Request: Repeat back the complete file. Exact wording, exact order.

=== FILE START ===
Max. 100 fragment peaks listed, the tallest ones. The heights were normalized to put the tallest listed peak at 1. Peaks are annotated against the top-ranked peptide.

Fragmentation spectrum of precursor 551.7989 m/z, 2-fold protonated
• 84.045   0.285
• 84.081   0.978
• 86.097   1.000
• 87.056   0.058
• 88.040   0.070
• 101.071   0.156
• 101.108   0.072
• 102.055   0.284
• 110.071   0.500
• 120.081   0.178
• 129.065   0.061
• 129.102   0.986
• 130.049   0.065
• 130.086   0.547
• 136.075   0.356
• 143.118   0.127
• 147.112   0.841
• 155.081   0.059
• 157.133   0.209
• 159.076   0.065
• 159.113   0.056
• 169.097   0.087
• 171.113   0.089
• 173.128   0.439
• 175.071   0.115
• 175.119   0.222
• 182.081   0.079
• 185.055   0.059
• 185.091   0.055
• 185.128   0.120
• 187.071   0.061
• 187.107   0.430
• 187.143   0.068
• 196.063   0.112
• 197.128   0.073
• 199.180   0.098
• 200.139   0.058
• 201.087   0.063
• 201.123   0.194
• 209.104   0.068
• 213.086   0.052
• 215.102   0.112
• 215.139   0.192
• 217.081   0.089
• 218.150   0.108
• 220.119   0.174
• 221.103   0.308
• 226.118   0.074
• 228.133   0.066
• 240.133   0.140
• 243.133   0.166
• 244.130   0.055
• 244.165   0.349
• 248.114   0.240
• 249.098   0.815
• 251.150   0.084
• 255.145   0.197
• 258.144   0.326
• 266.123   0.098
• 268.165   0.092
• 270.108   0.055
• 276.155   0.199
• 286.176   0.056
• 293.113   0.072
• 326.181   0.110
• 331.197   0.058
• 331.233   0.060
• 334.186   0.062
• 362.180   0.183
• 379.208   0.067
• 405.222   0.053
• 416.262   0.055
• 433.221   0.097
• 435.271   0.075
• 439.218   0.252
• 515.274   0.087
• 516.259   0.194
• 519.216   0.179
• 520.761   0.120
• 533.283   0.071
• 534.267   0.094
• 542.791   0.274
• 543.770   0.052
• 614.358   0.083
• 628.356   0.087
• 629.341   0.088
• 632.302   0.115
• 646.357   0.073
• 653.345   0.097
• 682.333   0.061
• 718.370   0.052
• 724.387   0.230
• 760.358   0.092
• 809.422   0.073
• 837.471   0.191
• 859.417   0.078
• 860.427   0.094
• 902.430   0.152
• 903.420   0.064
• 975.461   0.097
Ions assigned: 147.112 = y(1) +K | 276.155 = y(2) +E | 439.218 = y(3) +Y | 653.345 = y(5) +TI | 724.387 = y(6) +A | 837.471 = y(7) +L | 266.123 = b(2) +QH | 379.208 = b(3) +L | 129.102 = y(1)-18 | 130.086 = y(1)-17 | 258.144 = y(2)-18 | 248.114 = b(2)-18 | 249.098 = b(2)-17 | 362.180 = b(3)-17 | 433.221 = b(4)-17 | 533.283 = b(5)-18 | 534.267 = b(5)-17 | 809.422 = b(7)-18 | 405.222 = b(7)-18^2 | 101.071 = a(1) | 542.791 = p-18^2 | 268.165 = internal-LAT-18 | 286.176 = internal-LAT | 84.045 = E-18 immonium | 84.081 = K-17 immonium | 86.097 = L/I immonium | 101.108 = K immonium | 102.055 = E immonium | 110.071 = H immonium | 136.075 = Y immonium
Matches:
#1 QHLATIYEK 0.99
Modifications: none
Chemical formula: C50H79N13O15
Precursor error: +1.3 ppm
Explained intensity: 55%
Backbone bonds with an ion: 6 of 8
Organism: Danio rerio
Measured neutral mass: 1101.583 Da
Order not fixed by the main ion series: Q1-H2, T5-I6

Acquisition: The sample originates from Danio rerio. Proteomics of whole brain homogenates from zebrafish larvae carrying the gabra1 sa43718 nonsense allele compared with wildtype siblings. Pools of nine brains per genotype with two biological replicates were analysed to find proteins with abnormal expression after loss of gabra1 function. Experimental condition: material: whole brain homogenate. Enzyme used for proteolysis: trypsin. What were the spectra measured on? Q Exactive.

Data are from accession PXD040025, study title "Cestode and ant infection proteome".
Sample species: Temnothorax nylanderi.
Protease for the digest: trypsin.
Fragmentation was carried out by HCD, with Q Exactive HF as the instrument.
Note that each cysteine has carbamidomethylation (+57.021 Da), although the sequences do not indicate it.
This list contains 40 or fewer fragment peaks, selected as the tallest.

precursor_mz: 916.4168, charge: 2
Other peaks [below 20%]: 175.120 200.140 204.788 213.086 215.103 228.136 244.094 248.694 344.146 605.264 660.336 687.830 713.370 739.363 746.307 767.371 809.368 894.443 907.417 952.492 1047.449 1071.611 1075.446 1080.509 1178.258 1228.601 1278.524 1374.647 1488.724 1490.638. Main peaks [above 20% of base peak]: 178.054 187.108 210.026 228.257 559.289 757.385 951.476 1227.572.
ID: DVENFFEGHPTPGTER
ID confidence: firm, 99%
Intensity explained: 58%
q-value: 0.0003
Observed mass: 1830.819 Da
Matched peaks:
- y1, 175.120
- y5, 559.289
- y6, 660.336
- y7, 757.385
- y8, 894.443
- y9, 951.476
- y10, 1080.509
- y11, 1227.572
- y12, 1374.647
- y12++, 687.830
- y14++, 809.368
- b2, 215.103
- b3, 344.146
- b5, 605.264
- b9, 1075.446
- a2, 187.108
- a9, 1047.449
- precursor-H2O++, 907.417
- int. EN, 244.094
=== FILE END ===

Max. 100 fragment peaks listed, the tallest ones. The heights were normalized to put the tallest listed peak at 1. Peaks are annotated against the top-ranked peptide.

Fragmentation spectrum of precursor 551.7989 m/z, 2-fold protonated
• 84.045   0.285
• 84.081   0.978
• 86.097   1.000
• 87.056   0.058
• 88.040   0.070
• 101.071   0.156
• 101.108   0.072
• 102.055   0.284
• 110.071   0.500
• 120.081   0.178
• 129.065   0.061
• 129.102   0.986
• 130.049   0.065
• 130.086   0.547
• 136.075   0.356
• 143.118   0.127
• 147.112   0.841
• 155.081   0.059
• 157.133   0.209
• 159.076   0.065
• 159.113   0.056
• 169.097   0.087
• 171.113   0.089
• 173.128   0.439
• 175.071   0.115
• 175.119   0.222
• 182.081   0.079
• 185.055   0.059
• 185.091   0.055
• 185.128   0.120
• 187.071   0.061
• 187.107   0.430
• 187.143   0.068
• 196.063   0.112
• 197.128   0.073
• 199.180   0.098
• 200.139   0.058
• 201.087   0.063
• 201.123   0.194
• 209.104   0.068
• 213.086   0.052
• 215.102   0.112
• 215.139   0.192
• 217.081   0.089
• 218.150   0.108
• 220.119   0.174
• 221.103   0.308
• 226.118   0.074
• 228.133   0.066
• 240.133   0.140
• 243.133   0.166
• 244.130   0.055
• 244.165   0.349
• 248.114   0.240
• 249.098   0.815
• 251.150   0.084
• 255.145   0.197
• 258.144   0.326
• 266.123   0.098
• 268.165   0.092
• 270.108   0.055
• 276.155   0.199
• 286.176   0.056
• 293.113   0.072
• 326.181   0.110
• 331.197   0.058
• 331.233   0.060
• 334.186   0.062
• 362.180   0.183
• 379.208   0.067
• 405.222   0.053
• 416.262   0.055
• 433.221   0.097
• 435.271   0.075
• 439.218   0.252
• 515.274   0.087
• 516.259   0.194
• 519.216   0.179
• 520.761   0.120
• 533.283   0.071
• 534.267   0.094
• 542.791   0.274
• 543.770   0.052
• 614.358   0.083
• 628.356   0.087
• 629.341   0.088
• 632.302   0.115
• 646.357   0.073
• 653.345   0.097
• 682.333   0.061
• 718.370   0.052
• 724.387   0.230
• 760.358   0.092
• 809.422   0.073
• 837.471   0.191
• 859.417   0.078
• 860.427   0.094
• 902.430   0.152
• 903.420   0.064
• 975.461   0.097
Ions assigned: 147.112 = y(1) +K | 276.155 = y(2) +E | 439.218 = y(3) +Y | 653.345 = y(5) +TI | 724.387 = y(6) +A | 837.471 = y(7) +L | 266.123 = b(2) +QH | 379.208 = b(3) +L | 129.102 = y(1)-18 | 130.086 = y(1)-17 | 258.144 = y(2)-18 | 248.114 = b(2)-18 | 249.098 = b(2)-17 | 362.180 = b(3)-17 | 433.221 = b(4)-17 | 533.283 = b(5)-18 | 534.267 = b(5)-17 | 809.422 = b(7)-18 | 405.222 = b(7)-18^2 | 101.071 = a(1) | 542.791 = p-18^2 | 268.165 = internal-LAT-18 | 286.176 = internal-LAT | 84.045 = E-18 immonium | 84.081 = K-17 immonium | 86.097 = L/I immonium | 101.108 = K immonium | 102.055 = E immonium | 110.071 = H immonium | 136.075 = Y immonium
Matches:
#1 QHLATIYEK 0.99
Modifications: none
Chemical formula: C50H79N13O15
Precursor error: +1.3 ppm
Explained intensity: 55%
Backbone bonds with an ion: 6 of 8
Organism: Danio rerio
Measured neutral mass: 1101.583 Da
Order not fixed by the main ion series: Q1-H2, T5-I6

Acquisition: The sample originates from Danio rerio. Proteomics of whole brain homogenates from zebrafish larvae carrying the gabra1 sa43718 nonsense allele compared with wildtype siblings. Pools of nine brains per genotype with two biological replicates were analysed to find proteins with abnormal expression after loss of gabra1 function. Experimental condition: material: whole brain homogenate. Enzyme used for proteolysis: trypsin. What were the spectra measured on? Q Exactive.

Data are from accession PXD040025, study title "Cestode and ant infection proteome".
Sample species: Temnothorax nylanderi.
Protease for the digest: trypsin.
Fragmentation was carried out by HCD, with Q Exactive HF as the instrument.
Note that each cysteine has carbamidomethylation (+57.021 Da), although the sequences do not indicate it.
This list contains 40 or fewer fragment peaks, selected as the tallest.

precursor_mz: 916.4168, charge: 2
Other peaks [below 20%]: 175.120 200.140 204.788 213.086 215.103 228.136 244.094 248.694 344.146 605.264 660.336 687.830 713.370 739.363 746.307 767.371 809.368 894.443 907.417 952.492 1047.449 1071.611 1075.446 1080.509 1178.258 1228.601 1278.524 1374.647 1488.724 1490.638. Main peaks [above 20% of base peak]: 178.054 187.108 210.026 228.257 559.289 757.385 951.476 1227.572.
ID: DVENFFEGHPTPGTER
ID confidence: firm, 99%
Intensity explained: 58%
q-value: 0.0003
Observed mass: 1830.819 Da
Matched peaks:
- y1, 175.120
- y5, 559.289
- y6, 660.336
- y7, 757.385
- y8, 894.443
- y9, 951.476
- y10, 1080.509
- y11, 1227.572
- y12, 1374.647
- y12++, 687.830
- y14++, 809.368
- b2, 215.103
- b3, 344.146
- b5, 605.264
- b9, 1075.446
- a2, 187.108
- a9, 1047.449
- precursor-H2O++, 907.417
- int. EN, 244.094